I’m the Developer Evangelist at Tropo, an open gov fan and a former state government employee (NY and DE).
I think you make some great points about the usefulness of SMS to delivering government information.
I’d love to help out on any project you take on. The tools and support at Tropo are second to none, and I’ve used them to build projects for a number of different municipalities.
Let me know how we can help. Thanks!
When it comes to quick access to information, Cha Cha is excellent, but you know, the federal govt has been forward thinking on this stuff for more than a decade… Perhaps you did not know that GSA has been operating a similar service for years, in conjunction with other information services aimed at serving the citizen, through the Federal Citizen Information Center.
brief excerpt from website:The Contact Center & Print Operations Program provides direct telephone (800 FED-INFO), e-mail and web chat services to the public through the National Contact Center (NCC), as well as an array of contact center and print distribution services for several other customer agencies. The NCC answers 1.5 million phone, email, and chat inquiries each year on all Federal government topics, and provides print distribution support for all the publications offered at pueblo.gsa.gov. The Contact Center Program also developed, awarded and manages the USA Contact contract, created for use by agencies governmentwide to quickly obtain their own citizen-centric contact center services.
Teresa Nassif is GSA’s guru on this stuff, and she’s an avid supporter of effective use of social media. I think you should connect with Teresa and discuss ways your company could team up with current contract holders, or get on contract to offer your services.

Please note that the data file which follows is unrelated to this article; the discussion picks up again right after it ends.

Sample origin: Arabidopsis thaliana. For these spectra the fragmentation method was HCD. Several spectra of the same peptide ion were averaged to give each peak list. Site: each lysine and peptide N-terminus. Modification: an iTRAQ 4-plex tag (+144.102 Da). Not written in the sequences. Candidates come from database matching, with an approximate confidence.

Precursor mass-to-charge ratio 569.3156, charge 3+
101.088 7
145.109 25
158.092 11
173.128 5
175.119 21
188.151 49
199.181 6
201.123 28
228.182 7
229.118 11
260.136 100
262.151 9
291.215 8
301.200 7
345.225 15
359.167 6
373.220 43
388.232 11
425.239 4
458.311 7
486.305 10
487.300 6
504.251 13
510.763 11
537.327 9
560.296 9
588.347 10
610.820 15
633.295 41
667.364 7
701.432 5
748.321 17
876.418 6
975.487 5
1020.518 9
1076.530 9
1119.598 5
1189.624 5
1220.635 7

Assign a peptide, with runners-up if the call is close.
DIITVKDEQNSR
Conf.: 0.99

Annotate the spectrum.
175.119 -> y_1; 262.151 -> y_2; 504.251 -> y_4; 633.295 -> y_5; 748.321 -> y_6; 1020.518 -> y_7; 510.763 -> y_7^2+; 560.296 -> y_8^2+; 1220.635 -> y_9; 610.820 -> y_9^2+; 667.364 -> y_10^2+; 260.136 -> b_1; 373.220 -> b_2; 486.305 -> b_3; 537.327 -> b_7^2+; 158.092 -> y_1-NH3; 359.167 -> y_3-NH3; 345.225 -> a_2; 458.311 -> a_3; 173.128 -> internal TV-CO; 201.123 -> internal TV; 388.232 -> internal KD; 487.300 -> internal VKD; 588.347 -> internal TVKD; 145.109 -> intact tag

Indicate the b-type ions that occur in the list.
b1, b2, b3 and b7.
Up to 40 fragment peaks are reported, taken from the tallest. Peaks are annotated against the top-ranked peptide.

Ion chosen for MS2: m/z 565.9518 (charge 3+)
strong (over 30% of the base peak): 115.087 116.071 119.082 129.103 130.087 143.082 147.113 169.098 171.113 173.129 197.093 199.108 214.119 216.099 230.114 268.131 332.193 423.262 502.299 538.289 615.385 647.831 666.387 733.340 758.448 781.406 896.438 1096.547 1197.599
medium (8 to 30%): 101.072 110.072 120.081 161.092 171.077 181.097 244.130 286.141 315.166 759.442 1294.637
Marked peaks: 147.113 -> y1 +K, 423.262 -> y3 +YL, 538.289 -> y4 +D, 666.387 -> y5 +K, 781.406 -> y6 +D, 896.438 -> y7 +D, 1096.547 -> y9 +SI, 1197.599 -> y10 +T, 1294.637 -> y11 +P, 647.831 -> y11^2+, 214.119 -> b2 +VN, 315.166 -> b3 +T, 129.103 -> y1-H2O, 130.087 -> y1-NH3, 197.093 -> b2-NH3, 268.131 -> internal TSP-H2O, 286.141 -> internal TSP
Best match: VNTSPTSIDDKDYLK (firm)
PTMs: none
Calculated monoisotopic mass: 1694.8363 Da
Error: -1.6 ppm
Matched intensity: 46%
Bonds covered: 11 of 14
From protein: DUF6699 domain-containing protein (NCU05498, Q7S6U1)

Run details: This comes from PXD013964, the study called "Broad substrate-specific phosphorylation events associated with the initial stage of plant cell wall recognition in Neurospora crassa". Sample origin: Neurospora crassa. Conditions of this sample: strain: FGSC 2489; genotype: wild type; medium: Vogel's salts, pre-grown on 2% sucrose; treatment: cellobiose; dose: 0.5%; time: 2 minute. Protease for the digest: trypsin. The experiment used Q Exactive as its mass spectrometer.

I am not sure I posted the website link for Federal Citizen Information Center correctly — paste this in your browser if the link in my comment below did not take….
One last comment — when I saw the headline for this post, I really hoped this posting was going to suggest a meetup somewhere to dance on Thanksgiving or the following weekend…. now that Dancing With the Stars is over, I am itching for some swing dancing…
I have an even wilder idea. Why not get all these questions answered via SMS from your local library? You can get questions like this–and even harder ones–answered by professional librarians. BTW, this service is free and already offered by most libraries.
Kyshia – Great idea. When you say it’s already offered by most libraries do you mean SMSing a librarian specifically, or just that they are the community’s free researchers?
Gwynne – Agree completely that the website should be a simple place to find information before getting to SMS. And yes, looking at the questions asked would help refine what’s included on the website to make it more useful.
Cheryl – Thanks for pointing me to the FCIC. I wasn’t aware of the service – hope they’ll looking at adding SMS to that list. I’ll contact Teresa! Sorry about the title – This dancing picture will have to do for now 🙂
Mark – Thanks for the offer! Will let you know if any cities/agencies follow up.
Alycia – Your comment points to where this type of service would be most helpful: at the local level. After posting though I did think more about staffing it. The nice thing about 311 is that most are designed to have extended hours or be 24/7 operations. If Halloween were on a Saturday and the service was staffed M-F/8-5, I’d be bummed that my answer wouldn’t come back until Monday.